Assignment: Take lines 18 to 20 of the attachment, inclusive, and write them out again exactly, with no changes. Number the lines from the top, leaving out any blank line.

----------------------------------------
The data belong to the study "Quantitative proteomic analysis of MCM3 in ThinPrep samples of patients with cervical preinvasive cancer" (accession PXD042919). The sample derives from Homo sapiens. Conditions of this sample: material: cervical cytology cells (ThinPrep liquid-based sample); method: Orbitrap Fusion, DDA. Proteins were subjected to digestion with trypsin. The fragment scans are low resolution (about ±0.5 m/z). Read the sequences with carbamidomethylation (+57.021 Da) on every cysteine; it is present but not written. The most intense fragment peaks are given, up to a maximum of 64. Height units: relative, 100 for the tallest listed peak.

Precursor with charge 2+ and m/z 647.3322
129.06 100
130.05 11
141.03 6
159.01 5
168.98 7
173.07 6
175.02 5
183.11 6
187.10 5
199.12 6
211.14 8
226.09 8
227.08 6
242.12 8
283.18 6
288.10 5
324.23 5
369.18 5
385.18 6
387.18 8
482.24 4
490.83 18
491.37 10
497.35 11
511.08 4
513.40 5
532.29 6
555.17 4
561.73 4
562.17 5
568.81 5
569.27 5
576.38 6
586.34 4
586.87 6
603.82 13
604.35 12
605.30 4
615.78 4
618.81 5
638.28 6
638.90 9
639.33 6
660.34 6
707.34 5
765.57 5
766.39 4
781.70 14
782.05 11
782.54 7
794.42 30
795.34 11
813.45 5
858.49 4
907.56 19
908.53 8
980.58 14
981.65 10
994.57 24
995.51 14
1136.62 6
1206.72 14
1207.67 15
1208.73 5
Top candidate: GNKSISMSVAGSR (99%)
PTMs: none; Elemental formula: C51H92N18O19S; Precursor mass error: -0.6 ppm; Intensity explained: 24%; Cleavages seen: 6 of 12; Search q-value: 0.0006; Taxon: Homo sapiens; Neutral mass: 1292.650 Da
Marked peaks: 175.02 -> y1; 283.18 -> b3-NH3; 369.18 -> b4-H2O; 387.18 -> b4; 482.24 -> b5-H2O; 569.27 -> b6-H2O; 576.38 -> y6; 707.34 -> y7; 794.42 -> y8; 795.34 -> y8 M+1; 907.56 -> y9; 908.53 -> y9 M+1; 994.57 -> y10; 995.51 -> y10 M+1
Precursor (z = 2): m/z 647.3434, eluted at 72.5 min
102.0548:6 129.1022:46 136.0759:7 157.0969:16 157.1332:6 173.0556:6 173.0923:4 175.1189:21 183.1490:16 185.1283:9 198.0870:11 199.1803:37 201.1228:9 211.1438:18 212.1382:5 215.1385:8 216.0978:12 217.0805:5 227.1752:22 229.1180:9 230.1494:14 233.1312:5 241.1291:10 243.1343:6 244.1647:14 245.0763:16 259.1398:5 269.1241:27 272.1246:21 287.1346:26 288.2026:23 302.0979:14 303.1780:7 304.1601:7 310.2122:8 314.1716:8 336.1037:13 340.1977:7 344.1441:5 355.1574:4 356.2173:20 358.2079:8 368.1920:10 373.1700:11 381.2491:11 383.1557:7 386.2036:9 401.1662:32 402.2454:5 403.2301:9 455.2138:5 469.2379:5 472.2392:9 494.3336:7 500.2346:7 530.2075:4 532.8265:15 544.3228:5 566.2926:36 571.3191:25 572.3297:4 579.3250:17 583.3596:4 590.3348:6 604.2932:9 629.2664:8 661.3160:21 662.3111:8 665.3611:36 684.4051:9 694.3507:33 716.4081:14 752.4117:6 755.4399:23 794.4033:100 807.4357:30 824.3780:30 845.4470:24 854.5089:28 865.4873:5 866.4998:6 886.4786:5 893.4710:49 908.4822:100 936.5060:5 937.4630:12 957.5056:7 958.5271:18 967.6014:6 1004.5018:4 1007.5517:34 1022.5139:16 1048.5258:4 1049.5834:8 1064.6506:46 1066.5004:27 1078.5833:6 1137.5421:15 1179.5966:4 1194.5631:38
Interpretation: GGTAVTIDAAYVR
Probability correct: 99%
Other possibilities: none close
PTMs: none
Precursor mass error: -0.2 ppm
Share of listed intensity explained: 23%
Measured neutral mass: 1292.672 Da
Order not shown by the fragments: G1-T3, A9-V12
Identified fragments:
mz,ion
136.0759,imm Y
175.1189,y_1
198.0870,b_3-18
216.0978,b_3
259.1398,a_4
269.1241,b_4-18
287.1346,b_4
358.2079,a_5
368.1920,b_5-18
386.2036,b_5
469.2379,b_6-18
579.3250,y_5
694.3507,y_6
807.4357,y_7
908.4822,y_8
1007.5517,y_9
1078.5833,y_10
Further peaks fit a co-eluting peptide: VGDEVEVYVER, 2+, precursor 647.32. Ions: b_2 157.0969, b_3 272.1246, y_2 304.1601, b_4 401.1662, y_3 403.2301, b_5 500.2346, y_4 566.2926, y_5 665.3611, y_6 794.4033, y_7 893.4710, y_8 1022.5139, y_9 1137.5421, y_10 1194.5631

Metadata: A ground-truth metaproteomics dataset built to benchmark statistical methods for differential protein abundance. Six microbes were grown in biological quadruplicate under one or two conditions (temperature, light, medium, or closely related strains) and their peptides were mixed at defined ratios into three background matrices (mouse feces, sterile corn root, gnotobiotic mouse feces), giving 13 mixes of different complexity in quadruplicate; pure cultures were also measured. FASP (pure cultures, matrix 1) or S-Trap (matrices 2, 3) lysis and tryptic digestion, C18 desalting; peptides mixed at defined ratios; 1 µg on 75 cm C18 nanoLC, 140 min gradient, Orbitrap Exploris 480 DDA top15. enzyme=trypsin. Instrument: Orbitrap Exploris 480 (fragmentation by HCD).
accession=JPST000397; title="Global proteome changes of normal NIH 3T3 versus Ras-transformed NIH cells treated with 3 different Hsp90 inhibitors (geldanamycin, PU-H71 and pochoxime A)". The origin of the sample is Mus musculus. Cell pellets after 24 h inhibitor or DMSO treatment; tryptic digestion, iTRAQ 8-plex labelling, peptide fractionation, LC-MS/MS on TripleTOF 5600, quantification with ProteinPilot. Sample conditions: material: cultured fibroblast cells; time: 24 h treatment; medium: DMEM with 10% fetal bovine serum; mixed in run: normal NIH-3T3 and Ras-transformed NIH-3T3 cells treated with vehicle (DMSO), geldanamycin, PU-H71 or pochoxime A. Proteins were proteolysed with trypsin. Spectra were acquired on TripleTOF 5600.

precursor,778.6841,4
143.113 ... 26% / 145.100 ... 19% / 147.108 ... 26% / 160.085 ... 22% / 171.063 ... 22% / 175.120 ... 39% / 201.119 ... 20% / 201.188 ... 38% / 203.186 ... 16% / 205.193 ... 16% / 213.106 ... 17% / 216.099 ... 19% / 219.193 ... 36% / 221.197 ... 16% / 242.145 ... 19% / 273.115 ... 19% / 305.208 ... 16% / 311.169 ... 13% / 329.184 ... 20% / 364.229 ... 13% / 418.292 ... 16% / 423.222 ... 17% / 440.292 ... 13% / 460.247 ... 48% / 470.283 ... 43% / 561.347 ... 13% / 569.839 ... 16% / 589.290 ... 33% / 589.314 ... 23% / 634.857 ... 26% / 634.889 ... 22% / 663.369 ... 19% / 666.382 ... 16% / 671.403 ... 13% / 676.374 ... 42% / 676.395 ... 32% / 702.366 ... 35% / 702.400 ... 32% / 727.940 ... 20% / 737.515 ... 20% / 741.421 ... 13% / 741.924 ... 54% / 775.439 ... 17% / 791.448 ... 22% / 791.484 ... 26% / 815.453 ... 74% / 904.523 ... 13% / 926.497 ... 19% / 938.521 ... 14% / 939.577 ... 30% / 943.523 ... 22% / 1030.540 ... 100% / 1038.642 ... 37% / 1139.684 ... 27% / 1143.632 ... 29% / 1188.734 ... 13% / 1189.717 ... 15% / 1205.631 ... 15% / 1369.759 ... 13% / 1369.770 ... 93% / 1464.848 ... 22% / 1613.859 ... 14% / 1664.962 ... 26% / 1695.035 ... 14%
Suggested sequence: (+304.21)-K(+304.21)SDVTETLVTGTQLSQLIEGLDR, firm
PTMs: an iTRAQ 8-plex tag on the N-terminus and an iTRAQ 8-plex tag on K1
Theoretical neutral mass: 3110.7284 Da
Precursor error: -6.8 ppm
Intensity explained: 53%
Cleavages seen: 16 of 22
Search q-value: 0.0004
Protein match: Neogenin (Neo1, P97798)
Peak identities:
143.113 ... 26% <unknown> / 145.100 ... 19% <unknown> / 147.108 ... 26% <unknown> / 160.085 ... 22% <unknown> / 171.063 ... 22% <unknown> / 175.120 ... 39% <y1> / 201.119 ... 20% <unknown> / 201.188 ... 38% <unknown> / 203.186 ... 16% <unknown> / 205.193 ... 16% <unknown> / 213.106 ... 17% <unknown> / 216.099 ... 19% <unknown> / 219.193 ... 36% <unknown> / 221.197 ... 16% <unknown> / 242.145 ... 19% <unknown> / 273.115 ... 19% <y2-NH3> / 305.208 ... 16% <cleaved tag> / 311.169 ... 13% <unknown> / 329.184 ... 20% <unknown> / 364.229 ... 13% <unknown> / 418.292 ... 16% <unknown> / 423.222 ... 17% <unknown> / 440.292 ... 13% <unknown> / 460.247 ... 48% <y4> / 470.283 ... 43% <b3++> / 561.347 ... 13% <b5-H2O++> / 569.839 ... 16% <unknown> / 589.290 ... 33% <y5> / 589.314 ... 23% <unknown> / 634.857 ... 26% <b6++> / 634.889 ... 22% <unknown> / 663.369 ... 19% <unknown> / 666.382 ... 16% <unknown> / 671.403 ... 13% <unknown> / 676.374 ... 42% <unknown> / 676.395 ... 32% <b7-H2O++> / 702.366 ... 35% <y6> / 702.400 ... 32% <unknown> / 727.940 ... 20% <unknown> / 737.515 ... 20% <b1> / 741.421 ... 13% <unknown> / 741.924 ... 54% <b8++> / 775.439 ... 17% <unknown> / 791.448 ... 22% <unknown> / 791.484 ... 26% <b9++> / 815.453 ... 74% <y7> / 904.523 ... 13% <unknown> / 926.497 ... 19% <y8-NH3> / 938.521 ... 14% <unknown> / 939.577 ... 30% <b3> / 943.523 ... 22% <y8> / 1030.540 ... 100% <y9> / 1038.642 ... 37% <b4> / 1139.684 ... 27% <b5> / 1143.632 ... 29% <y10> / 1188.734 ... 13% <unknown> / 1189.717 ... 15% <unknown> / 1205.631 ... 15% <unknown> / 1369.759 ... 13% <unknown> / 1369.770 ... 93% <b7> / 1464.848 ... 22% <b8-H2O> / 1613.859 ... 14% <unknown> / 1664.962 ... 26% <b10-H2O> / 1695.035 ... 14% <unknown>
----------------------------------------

288.10 5
324.23 5
369.18 5